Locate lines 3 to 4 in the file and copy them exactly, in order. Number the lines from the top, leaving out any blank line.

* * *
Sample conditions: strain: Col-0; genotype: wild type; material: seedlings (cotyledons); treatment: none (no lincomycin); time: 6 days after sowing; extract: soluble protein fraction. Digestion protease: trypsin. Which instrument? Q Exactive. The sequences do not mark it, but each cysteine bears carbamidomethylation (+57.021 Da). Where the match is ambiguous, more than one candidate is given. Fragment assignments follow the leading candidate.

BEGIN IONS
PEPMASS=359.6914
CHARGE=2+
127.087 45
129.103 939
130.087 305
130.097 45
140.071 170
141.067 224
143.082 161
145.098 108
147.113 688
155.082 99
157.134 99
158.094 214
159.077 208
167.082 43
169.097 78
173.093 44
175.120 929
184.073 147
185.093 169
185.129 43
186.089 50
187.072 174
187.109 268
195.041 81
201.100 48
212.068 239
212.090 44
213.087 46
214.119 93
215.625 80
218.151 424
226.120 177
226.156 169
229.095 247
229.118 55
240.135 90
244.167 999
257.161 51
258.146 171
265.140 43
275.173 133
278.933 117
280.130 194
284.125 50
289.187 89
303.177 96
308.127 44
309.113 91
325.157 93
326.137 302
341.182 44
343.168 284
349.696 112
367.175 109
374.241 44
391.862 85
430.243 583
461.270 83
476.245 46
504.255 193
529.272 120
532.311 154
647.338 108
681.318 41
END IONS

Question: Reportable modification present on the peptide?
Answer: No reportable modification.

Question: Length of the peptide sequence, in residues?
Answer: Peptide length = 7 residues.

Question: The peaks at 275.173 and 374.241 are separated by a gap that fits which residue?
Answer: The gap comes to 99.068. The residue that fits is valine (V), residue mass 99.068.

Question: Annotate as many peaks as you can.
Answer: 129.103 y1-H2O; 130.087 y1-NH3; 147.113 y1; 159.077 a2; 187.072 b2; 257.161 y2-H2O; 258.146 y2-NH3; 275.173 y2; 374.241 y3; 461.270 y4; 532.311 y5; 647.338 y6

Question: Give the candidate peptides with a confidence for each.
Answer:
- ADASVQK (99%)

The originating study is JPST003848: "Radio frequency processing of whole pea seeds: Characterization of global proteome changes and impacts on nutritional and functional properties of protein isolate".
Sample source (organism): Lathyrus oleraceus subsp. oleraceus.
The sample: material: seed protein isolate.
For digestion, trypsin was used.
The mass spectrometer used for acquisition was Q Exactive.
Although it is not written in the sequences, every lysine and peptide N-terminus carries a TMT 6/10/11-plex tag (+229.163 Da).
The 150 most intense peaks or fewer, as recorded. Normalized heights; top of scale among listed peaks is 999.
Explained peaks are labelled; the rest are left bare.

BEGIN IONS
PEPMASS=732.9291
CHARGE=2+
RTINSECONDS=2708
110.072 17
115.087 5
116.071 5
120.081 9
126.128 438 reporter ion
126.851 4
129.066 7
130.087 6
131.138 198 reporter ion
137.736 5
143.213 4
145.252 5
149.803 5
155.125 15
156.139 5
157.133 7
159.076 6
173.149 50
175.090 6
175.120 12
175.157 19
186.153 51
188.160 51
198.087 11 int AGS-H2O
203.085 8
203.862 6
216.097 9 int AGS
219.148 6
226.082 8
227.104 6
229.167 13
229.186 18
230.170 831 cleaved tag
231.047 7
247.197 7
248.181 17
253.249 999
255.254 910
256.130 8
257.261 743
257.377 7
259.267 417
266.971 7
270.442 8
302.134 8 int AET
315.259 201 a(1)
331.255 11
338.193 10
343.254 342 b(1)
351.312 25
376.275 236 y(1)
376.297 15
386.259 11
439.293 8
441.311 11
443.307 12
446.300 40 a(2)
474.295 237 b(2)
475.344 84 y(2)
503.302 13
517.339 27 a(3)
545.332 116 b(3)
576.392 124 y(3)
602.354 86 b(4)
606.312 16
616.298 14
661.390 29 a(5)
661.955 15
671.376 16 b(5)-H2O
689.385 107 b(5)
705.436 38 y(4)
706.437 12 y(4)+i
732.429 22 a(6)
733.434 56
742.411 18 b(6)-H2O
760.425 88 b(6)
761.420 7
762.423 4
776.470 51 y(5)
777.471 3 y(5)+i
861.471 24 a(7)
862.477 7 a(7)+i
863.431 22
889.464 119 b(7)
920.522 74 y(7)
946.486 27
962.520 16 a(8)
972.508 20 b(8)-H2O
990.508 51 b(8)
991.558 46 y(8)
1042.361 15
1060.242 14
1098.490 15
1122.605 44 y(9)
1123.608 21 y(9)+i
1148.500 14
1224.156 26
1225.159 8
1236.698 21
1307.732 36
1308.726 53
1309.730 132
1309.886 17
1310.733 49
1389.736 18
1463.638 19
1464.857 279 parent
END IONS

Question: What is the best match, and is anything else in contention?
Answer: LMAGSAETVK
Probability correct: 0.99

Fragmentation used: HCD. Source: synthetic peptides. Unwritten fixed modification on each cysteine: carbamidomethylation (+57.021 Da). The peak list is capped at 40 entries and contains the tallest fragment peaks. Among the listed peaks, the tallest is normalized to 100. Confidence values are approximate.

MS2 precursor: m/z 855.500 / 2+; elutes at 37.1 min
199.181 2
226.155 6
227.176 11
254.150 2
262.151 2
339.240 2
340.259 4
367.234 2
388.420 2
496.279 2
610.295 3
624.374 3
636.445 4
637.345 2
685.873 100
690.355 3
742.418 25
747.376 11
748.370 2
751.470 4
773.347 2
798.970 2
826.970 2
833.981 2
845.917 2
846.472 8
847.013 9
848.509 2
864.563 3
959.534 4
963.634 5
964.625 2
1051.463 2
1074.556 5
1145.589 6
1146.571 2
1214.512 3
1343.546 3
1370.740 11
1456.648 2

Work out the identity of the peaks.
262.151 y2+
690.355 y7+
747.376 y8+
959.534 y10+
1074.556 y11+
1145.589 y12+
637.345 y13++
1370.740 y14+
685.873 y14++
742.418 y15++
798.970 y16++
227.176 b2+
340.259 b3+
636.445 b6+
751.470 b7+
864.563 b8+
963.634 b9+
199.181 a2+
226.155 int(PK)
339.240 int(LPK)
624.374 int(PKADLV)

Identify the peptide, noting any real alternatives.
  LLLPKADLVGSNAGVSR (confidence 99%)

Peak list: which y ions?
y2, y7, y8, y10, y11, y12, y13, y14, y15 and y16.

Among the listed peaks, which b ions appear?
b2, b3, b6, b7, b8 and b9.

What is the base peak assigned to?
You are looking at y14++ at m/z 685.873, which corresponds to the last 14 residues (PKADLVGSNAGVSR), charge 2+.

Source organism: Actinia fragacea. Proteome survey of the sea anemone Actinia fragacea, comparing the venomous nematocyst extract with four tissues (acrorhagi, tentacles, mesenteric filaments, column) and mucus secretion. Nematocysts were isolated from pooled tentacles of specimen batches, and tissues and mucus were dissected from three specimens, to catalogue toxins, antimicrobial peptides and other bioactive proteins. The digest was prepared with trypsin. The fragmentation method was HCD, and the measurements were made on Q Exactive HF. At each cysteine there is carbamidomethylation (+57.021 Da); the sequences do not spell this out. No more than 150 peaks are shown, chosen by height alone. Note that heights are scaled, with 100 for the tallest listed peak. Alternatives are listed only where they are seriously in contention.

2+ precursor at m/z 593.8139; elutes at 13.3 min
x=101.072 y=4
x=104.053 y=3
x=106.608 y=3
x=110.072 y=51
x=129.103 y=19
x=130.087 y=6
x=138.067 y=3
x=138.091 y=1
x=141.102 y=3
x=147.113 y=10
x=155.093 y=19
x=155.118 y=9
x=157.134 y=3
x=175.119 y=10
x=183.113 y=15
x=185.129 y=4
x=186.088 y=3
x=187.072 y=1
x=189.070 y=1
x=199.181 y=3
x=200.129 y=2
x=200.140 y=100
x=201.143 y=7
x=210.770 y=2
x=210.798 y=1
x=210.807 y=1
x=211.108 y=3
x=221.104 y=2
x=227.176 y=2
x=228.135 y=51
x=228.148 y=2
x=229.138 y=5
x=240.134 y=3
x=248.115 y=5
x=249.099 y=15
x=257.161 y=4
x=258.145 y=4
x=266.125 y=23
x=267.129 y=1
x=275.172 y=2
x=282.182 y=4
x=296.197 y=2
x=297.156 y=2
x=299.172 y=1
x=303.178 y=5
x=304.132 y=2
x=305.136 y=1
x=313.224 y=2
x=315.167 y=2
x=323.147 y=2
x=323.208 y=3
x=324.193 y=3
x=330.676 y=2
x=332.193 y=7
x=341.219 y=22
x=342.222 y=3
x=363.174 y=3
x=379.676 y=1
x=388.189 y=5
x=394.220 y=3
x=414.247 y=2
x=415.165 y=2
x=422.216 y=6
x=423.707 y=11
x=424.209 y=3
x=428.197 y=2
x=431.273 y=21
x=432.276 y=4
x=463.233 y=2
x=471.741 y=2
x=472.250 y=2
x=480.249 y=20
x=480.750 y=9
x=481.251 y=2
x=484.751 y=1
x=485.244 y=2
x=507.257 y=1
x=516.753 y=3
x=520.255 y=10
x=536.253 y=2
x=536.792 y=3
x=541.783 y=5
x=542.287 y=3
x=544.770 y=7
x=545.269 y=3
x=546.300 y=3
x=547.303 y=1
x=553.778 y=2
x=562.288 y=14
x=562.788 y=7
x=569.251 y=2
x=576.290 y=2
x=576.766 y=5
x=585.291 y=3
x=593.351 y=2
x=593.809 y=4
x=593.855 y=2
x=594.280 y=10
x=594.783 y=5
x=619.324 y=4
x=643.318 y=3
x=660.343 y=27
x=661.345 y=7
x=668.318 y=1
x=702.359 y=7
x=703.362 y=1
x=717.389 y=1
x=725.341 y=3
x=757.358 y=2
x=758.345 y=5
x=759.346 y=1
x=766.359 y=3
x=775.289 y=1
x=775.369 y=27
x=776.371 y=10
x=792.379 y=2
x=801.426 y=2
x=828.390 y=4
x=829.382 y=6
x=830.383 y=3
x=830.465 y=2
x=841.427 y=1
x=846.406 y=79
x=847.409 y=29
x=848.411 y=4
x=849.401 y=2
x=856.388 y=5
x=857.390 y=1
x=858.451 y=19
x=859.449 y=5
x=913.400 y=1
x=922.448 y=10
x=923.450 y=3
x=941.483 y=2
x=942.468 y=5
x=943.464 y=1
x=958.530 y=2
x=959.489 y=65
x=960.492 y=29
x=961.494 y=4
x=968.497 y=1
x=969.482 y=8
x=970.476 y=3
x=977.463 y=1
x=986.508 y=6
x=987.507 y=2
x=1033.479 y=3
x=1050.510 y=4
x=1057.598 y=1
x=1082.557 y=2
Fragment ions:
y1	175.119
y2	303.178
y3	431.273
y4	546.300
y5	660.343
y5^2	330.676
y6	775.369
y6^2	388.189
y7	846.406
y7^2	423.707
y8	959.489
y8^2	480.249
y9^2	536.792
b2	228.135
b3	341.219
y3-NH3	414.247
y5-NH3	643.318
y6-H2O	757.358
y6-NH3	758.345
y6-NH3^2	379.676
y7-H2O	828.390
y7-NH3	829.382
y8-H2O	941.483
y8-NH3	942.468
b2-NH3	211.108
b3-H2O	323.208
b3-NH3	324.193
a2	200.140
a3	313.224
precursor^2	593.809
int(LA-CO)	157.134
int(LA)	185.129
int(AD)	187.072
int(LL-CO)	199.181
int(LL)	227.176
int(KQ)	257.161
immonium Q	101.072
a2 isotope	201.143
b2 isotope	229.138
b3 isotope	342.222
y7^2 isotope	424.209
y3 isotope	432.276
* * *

PEPMASS=359.6914
CHARGE=2+